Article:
One of these measures was the proposed creation of the National Asset Management Agency (Nama). Lenihan said this was “being established on a statutory basis to deal with the negative impact on the economy resulting from deficiencies in the asset quality in the banking system”.
Nama will be replacing €77bn of bank assets with government bonds, to strengthen the bank balance sheets and improve confidence in the financial system. Of that figure, it has been estimated that around €49bn is in land and development and approximately €28bn is in associated loans.
The Irish funds industry has been thriving with over €700bn in assets domiciled there and a total of €1,353bn in total assets under administration.
Administration and domiciliation
Poizot, at Fitch, says: “With regard to the sovereign risk, it is important to distinguish fund administration and fund domiciliation. Administration is a service and there is no direct financial risk. For instance, there are €700bn of fund assets domiciled in Ireland but Ireland also administers €650bn of funds not domiciled in Ireland.”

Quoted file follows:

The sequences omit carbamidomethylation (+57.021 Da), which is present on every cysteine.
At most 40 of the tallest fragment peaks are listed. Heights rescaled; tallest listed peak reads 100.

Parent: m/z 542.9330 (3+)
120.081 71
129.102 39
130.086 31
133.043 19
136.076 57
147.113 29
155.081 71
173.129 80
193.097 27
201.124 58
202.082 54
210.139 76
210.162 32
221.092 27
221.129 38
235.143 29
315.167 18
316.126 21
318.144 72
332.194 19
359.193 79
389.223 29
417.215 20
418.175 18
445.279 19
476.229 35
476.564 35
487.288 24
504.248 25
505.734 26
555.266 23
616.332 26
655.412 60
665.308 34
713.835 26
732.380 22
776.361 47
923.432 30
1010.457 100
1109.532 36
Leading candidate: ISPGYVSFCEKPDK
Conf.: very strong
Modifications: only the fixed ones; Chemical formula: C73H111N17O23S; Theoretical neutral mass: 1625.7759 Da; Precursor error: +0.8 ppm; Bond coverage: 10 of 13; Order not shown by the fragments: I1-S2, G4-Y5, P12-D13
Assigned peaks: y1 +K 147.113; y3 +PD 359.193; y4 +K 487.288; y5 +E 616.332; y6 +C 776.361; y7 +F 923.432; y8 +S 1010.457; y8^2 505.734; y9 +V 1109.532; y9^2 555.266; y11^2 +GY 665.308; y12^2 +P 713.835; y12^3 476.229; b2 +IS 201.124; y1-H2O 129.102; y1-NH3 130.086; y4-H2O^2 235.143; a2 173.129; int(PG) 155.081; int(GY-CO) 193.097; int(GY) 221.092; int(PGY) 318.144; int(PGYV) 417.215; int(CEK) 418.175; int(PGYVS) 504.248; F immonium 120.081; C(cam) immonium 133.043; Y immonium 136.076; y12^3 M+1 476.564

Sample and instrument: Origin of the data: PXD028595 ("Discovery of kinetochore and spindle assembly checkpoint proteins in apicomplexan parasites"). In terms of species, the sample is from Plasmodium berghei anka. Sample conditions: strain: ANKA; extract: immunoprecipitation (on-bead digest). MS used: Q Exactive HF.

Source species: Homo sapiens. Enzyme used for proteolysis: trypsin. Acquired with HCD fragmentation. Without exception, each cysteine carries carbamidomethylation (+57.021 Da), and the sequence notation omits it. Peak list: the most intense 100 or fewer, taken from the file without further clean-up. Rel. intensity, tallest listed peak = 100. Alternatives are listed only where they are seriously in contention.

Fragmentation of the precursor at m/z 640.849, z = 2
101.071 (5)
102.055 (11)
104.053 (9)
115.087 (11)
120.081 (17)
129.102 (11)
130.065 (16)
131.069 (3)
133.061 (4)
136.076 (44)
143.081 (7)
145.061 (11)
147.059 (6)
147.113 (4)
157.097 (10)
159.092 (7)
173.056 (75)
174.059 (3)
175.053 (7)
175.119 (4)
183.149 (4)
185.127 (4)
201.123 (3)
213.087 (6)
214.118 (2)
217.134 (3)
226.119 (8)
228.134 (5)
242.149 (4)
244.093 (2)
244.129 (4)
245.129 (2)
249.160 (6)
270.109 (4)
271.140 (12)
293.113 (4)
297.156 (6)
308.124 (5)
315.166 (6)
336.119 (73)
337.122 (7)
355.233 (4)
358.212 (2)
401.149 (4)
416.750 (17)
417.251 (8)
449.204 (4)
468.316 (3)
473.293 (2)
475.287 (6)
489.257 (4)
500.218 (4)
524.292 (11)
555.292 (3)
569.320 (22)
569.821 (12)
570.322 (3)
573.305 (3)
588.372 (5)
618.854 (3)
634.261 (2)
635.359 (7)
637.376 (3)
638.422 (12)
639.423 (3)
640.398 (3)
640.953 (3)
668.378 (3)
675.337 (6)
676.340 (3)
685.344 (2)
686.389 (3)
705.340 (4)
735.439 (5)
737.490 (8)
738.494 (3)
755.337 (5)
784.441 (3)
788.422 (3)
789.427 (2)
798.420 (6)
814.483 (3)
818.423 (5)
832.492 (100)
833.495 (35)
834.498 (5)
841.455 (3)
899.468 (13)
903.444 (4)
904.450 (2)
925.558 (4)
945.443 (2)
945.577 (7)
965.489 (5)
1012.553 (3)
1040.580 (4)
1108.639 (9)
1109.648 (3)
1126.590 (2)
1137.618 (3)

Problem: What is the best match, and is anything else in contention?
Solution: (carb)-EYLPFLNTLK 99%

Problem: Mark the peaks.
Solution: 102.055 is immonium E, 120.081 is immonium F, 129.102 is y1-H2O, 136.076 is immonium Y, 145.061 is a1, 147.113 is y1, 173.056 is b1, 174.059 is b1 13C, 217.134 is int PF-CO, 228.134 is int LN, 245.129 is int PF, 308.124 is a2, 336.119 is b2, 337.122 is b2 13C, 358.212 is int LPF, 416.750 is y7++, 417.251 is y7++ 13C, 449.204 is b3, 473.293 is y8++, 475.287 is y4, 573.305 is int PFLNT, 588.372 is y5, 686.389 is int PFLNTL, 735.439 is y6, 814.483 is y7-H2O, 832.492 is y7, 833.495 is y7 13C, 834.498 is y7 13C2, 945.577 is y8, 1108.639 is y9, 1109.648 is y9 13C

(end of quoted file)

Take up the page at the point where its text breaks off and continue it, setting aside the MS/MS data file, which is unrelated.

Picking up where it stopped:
Therefore, the assets not domiciled in Ireland would not be at risk should there be a cataclysmic event that caused the country to shut down it’s financial markets.
Actually, as with the UK, Ireland’s financial markets could be its saving grace. Gary Palmer, chief exeutive of the Irish Funds Industry Association, says: “In fact, when discussing economic activity the government has highlighted the potential of the funds industry in this regard and as such in a somewhat ironic way the economic issues the government is addressing will positively impact the investment funds industry as the government is determined to enhance the legal, regulatory and fiscal environment for investment funds.”
©2010 funds europe